LIVING CONDITIONS

The different circumstances of Tonga society such as short lineages, dispersed homesteads, the lack of chiefs, and their location along the line of rail from Zimbabwe to the copperbelt on soils suitable for agricultural production made it easy for the Tonga to participate fully in commercial agriculture during the colonial era. Due to the availability of a colonial market, the Tonga responded by intensifying and dramatically increasing their agricultural production. The Tonga were one of the few peoples to adopt agricultural innovations, such as ox-drawn plows and the use of fertilizer and hybrid seed, earlier on during the colonial period. Thus a relatively wealthy group of commercialized farmers among the Tonga emerged, and most Tonga chose to participate in agricultural activities rather than to migrate to the urban centers and the mines in the copperbelt. There also developed a series of smaller urban centers such as Monze, Livingstone, Makoli, Zimba, Kalomo, Mazabuka, etc., along the line of rail, which spawned a local urban elite in Tongaland. Today these urban Tonga consider themselves part of modern Zambia, the wealthy elite with modern consumption patterns such as a modern home and occasionally a car.

In rural areas, people live in isolated homesteads or villages with a few huts. In most cases, houses, granaries, and cattle kraals (corrals) are temporary structures which can be easily abandoned within a short period of 5 to 10 years. New sites can then be cleared and new structures raised. With the advent of commercial farming and a cash economy, some houses are of modern appearance, durable and nicely decorated. Roofing materials for such houses are corrugated iron sheets. Some of the Tonga live in small urban areas along the line of rail that passes through their territory. These are part of the sub-elite; they may own a well-stocked shop with modern goods such as sugar, tea, clothing, milk, etc. Just like in other parts of Zambia, tropical diseases such as malaria, bilharzia, intestinal worms, etc., are quite common among the Tonga.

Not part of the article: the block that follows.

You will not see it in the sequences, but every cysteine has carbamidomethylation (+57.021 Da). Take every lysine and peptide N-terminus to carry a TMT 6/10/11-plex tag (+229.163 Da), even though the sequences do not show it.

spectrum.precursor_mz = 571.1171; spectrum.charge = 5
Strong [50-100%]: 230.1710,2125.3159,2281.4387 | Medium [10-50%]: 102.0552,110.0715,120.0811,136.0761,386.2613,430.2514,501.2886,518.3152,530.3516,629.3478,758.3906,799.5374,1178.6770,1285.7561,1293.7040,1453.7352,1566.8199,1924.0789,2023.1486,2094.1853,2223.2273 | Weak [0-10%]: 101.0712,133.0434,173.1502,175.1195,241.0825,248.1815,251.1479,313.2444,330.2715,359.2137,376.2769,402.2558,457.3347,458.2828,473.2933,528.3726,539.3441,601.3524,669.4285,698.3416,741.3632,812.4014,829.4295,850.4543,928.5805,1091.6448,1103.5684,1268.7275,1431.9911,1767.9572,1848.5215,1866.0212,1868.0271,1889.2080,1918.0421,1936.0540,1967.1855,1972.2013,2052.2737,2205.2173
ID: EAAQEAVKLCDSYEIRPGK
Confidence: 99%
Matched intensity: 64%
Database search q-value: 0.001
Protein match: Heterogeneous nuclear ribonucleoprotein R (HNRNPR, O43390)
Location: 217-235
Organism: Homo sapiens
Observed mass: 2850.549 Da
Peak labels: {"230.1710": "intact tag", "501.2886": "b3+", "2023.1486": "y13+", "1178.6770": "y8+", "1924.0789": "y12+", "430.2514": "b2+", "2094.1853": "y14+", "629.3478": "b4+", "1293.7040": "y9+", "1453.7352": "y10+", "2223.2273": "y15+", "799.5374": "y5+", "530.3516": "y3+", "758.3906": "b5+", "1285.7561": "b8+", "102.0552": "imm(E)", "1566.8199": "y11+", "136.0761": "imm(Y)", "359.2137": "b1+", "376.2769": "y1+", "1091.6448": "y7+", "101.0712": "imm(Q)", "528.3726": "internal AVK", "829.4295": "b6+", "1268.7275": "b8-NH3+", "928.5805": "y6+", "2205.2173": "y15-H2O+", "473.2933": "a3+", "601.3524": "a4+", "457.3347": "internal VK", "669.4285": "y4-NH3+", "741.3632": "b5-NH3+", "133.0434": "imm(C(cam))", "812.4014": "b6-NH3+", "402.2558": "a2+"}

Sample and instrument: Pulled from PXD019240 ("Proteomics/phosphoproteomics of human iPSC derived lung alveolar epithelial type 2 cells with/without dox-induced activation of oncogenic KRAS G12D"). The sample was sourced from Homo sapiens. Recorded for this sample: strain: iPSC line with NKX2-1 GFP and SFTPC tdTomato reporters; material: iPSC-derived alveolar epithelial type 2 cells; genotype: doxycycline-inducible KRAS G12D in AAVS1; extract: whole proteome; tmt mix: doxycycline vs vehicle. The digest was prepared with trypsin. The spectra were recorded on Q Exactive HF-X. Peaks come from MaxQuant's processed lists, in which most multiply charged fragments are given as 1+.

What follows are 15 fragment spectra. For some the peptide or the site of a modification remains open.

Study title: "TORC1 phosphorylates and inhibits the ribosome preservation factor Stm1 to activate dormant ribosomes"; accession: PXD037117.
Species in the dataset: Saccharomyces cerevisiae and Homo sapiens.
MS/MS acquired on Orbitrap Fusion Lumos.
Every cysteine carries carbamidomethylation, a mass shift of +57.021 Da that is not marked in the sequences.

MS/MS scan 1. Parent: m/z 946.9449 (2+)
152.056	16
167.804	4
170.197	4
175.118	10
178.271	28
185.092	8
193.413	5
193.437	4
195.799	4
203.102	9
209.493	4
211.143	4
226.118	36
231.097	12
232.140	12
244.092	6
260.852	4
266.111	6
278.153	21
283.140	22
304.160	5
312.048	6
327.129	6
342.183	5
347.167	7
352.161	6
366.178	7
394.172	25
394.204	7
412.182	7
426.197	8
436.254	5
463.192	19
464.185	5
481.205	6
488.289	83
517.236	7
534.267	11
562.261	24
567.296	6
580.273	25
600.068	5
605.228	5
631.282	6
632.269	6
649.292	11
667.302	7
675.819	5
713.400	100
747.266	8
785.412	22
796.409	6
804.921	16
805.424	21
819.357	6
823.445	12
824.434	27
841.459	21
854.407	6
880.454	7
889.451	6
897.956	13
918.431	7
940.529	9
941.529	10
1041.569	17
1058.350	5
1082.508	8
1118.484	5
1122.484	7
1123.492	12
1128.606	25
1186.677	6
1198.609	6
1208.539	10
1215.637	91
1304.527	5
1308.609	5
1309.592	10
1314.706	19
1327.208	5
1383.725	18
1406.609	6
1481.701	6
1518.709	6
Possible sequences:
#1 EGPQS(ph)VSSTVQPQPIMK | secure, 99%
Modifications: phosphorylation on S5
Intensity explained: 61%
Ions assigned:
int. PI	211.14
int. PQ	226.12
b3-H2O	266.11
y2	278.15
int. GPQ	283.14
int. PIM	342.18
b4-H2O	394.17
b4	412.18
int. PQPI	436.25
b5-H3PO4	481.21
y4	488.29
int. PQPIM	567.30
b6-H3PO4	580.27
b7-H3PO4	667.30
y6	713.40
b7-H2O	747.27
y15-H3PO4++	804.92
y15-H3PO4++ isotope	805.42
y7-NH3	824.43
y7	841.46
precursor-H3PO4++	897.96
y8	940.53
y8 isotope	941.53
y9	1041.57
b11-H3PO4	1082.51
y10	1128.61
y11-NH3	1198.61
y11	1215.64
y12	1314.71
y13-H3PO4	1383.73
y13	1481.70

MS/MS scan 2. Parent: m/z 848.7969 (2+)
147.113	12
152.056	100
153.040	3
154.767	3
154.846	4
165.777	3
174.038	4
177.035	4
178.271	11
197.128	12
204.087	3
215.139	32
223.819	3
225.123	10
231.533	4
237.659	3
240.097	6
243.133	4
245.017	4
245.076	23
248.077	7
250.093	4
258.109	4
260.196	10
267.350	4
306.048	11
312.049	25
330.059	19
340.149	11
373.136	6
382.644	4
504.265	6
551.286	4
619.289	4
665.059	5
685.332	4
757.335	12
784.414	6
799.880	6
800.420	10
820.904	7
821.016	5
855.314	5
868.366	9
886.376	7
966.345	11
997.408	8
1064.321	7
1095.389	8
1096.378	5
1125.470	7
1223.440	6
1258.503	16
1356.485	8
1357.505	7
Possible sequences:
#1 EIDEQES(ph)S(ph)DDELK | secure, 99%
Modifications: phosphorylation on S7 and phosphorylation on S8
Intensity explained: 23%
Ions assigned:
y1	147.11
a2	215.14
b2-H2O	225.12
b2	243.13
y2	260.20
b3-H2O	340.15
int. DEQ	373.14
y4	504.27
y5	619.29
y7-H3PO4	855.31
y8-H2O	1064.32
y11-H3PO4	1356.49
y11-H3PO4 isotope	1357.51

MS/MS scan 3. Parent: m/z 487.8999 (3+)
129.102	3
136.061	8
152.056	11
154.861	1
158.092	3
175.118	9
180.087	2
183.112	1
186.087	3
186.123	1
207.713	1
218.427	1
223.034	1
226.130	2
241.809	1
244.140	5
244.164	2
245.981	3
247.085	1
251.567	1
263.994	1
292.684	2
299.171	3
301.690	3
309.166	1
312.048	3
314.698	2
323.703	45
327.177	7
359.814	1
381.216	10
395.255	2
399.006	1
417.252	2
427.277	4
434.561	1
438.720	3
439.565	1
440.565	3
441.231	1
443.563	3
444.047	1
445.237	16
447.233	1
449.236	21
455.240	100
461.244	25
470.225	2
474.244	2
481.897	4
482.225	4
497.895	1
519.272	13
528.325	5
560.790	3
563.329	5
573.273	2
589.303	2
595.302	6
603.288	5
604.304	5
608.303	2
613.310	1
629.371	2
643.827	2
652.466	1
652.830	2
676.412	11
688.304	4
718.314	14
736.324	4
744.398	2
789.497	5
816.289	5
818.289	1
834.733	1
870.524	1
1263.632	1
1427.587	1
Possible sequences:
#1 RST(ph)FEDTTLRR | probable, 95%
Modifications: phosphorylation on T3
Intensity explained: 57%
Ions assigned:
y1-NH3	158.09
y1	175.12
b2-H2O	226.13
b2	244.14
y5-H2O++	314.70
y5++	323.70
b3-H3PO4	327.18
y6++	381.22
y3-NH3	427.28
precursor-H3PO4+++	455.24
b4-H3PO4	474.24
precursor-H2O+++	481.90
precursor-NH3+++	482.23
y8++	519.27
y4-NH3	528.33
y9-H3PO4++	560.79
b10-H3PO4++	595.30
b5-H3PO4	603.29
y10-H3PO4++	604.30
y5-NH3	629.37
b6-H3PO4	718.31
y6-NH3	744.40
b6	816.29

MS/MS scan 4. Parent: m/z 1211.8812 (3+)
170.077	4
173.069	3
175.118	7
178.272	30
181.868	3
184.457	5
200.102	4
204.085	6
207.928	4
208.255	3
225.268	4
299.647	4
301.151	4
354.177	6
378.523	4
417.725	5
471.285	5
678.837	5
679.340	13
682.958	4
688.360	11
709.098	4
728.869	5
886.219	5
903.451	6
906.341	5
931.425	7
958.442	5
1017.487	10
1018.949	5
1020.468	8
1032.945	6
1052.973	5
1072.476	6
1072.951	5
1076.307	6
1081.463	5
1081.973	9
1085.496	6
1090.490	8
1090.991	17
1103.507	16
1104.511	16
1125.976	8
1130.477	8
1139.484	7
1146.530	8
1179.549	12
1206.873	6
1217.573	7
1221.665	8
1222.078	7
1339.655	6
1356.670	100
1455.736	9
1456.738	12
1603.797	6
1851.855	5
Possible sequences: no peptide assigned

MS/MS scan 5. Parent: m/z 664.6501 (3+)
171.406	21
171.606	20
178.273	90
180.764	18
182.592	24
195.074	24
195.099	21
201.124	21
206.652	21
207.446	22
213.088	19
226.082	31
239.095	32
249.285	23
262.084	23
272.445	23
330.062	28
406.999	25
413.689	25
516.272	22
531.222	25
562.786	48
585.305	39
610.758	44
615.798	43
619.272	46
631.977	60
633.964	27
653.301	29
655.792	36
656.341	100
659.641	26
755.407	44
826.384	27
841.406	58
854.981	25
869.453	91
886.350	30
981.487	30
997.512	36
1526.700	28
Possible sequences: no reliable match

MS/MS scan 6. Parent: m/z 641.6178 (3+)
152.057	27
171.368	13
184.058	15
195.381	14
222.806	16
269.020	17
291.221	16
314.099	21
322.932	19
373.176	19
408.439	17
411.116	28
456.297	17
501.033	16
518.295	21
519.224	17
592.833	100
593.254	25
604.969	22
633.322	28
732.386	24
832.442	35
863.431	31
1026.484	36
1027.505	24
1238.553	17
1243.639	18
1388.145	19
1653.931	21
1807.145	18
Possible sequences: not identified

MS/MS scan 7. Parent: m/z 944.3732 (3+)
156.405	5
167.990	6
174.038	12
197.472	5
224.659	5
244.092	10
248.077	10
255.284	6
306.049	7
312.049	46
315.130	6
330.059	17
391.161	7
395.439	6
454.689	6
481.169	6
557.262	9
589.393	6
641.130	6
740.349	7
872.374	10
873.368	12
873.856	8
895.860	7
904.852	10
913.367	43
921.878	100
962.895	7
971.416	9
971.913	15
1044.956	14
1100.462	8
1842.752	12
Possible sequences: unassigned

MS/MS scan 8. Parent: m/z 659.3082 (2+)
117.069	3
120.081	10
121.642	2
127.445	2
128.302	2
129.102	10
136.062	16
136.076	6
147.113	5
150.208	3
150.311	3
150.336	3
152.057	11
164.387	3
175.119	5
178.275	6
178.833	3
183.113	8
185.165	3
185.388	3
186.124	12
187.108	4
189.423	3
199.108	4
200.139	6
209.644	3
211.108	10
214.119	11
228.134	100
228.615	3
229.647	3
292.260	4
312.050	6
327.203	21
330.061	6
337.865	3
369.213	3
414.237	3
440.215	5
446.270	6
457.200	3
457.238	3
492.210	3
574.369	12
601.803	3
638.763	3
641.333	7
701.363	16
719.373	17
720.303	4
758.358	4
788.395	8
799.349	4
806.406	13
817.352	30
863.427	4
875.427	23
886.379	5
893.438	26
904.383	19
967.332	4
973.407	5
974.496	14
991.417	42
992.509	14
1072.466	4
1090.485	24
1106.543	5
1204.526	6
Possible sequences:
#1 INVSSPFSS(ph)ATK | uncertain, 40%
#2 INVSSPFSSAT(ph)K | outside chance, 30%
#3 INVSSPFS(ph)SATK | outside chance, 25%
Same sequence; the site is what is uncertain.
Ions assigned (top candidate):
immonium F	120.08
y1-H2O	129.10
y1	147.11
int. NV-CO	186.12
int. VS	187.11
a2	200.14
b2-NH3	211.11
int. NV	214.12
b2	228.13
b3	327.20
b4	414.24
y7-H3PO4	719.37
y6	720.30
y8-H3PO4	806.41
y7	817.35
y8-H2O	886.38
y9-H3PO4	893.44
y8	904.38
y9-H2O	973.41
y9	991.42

FAMILY LIFE

Similar to many African societies, “family” among the Tonga refers to the wider extended unit rather than the nuclear family of wife, husband, and children. The extended family unit, much like a lineage or clan, cooperates in many ventures, such as farming and provision of food. In times of trouble, such as famine and drought, the extended family serves as a social safety net with members coming to each other's rescue. In most instances, a village may be a large extended-family unit composed of members that can trace descent from a common ancestress.

Marriage is a negotiation process between two families rather than an affair of two individuals. Marriage involves the transfer of bride-wealth from the groom's family to the bride's family. As noted earlier, although the Tonga follow the matrilineal system of kinship arrangement, the preferred form of residence is patrilocal where, after the payment of bride-wealth, the wife moves to the husband's village. In the traditional setting, bride-wealth is not considered a form of “buying” a wife; rather, it has three main functions. The first function is to serve as a legitimizing symbol of a marriage, much like a marriage certificate in the West. Secondly, it functions as insurance for the continued survival of the union. Both families have a vested interest in the survival of the marriage since, if divorce should occur and the wife is in the wrong, all the bride-wealth would have to be returned; or, in cases where the husband is at fault, his extended family would lose the bride-wealth after the breakup. The third function, common among patrilineal societies, is that bride-wealth serves as a mechanism to transfer any offspring from the union to the father's lineage so that in times of divorce all the children remain with the father. Bride-wealth apparently does not serve this function among the Tonga since children remain with the mother's lineage but are free to choose either to live with the father or the mother after divorce.